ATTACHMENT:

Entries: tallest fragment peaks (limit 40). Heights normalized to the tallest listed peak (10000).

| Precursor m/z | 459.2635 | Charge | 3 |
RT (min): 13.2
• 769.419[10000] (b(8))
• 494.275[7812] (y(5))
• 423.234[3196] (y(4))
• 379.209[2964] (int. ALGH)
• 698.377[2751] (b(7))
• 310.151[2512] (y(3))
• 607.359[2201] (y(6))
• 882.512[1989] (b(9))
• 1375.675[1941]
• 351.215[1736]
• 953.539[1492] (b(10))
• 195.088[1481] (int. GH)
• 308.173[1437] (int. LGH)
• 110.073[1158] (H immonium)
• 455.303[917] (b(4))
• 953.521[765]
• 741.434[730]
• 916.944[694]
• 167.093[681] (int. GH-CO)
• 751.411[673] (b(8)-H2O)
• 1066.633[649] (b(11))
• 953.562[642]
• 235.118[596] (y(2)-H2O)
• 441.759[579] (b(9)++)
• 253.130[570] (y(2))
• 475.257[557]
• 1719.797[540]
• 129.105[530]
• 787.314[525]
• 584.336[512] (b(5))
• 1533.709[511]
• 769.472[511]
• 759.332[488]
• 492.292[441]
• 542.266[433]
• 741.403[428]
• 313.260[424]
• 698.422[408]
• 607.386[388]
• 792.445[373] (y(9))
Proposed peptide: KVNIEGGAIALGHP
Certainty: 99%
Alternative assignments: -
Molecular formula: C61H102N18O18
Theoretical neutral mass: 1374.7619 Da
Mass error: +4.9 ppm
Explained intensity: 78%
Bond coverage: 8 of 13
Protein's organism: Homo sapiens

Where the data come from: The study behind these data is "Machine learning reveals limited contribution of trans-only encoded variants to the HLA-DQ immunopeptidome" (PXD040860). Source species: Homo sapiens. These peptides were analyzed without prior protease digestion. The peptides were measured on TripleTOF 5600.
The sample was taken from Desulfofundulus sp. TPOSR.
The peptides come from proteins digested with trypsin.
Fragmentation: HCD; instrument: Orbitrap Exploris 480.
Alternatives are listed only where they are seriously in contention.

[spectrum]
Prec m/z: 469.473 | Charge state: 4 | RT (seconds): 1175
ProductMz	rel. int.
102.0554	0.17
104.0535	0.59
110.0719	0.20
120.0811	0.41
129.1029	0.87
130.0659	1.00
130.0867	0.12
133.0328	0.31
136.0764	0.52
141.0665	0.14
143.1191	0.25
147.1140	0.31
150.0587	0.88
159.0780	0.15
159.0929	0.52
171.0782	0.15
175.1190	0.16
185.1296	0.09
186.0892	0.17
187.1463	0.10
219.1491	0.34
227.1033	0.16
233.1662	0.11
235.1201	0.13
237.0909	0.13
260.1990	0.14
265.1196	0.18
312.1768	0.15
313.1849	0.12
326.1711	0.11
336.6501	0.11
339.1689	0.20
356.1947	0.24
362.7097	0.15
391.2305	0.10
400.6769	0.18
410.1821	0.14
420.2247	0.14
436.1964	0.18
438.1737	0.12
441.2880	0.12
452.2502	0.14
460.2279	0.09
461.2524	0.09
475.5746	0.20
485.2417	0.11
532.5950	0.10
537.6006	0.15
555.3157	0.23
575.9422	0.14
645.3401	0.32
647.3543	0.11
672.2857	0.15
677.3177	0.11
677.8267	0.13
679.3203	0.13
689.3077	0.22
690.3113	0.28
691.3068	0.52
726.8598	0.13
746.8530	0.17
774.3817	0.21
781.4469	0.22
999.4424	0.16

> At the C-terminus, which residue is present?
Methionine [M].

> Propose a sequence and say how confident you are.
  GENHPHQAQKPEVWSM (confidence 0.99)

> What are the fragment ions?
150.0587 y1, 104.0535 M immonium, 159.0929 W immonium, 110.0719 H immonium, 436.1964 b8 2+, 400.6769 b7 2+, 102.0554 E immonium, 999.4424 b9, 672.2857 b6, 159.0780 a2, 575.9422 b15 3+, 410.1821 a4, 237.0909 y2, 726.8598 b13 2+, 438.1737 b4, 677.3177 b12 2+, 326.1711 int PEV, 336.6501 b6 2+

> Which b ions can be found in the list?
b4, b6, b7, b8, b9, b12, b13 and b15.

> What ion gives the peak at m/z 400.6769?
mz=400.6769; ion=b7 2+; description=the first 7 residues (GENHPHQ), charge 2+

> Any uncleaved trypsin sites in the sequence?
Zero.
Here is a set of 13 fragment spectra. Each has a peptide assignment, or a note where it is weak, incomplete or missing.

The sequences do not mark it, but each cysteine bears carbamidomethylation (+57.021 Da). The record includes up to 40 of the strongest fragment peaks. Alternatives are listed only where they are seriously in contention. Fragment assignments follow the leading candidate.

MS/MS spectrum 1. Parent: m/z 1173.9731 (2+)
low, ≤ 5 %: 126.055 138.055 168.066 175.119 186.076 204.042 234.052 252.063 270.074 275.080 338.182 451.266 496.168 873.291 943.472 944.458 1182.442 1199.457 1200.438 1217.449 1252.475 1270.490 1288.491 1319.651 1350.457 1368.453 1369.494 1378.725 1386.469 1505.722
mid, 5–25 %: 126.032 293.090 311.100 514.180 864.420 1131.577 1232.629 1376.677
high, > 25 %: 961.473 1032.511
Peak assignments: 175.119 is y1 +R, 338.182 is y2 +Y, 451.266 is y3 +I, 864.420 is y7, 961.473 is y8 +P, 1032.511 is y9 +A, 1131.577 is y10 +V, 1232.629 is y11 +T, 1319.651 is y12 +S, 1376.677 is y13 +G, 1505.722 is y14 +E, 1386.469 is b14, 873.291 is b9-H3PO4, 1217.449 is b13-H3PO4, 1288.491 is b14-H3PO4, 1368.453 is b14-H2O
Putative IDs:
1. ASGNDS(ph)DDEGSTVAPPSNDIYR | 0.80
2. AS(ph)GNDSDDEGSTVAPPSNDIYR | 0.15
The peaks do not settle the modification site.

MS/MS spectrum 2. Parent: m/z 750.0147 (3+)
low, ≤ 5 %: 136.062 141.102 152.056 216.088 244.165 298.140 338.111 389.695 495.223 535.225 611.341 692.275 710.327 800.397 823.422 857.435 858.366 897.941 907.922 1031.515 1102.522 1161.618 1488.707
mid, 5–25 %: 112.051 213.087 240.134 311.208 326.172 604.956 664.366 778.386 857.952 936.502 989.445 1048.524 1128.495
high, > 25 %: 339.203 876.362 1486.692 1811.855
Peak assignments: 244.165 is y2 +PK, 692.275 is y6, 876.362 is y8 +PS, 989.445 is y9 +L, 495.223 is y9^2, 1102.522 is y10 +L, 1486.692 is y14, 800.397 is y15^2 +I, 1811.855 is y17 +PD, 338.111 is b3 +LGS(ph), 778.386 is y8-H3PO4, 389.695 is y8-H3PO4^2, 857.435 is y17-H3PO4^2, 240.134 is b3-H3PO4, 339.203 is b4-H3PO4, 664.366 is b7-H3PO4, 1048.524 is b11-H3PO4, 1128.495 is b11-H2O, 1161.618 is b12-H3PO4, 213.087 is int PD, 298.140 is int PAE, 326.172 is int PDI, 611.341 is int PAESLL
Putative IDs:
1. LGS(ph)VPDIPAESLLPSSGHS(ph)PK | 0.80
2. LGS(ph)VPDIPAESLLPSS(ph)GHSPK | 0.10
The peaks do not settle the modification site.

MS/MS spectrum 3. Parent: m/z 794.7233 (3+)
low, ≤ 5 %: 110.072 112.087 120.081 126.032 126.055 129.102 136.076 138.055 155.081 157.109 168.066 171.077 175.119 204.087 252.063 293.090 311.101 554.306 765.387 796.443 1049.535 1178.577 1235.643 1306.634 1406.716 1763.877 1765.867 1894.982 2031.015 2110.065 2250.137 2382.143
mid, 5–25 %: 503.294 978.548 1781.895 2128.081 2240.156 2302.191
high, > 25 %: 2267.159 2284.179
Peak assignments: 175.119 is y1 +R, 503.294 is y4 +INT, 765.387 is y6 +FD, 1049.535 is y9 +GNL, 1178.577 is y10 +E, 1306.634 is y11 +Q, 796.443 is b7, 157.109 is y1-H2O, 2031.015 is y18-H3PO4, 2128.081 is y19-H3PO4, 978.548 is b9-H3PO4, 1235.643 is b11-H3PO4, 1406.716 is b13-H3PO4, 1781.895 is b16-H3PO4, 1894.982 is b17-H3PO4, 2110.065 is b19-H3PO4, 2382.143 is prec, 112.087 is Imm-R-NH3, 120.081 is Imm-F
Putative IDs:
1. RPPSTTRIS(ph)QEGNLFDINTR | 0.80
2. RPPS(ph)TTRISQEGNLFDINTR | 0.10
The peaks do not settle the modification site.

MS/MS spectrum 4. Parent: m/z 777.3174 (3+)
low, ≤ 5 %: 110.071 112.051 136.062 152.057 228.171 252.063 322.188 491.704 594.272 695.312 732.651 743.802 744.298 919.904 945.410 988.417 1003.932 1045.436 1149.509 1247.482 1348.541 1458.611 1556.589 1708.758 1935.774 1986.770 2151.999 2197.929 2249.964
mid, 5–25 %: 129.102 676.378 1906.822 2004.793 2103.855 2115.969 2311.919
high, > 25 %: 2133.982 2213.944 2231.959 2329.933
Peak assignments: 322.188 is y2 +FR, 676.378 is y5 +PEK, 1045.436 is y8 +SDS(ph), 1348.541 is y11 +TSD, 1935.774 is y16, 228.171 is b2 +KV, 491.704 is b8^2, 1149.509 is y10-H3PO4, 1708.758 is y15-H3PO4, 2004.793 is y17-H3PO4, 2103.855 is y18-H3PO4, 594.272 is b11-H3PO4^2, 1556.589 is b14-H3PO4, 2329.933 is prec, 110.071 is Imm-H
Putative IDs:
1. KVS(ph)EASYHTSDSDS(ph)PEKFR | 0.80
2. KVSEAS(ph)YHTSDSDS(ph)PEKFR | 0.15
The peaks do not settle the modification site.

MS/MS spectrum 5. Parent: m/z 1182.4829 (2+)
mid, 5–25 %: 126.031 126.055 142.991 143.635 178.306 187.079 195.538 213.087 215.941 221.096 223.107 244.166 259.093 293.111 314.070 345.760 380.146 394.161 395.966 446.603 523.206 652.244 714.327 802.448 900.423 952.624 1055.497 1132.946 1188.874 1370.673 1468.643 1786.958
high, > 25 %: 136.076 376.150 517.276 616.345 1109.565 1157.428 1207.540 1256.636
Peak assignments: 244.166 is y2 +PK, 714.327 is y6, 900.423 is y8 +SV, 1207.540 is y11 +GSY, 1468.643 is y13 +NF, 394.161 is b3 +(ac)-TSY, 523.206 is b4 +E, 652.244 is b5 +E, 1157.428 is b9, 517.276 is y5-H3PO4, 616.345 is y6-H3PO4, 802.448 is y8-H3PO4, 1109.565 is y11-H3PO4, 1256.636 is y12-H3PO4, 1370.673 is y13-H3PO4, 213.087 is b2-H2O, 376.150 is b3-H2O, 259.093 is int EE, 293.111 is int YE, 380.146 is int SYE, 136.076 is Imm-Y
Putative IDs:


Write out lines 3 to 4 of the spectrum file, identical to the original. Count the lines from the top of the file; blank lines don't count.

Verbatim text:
RT (min): 13.2
• 769.419[10000] (b(8))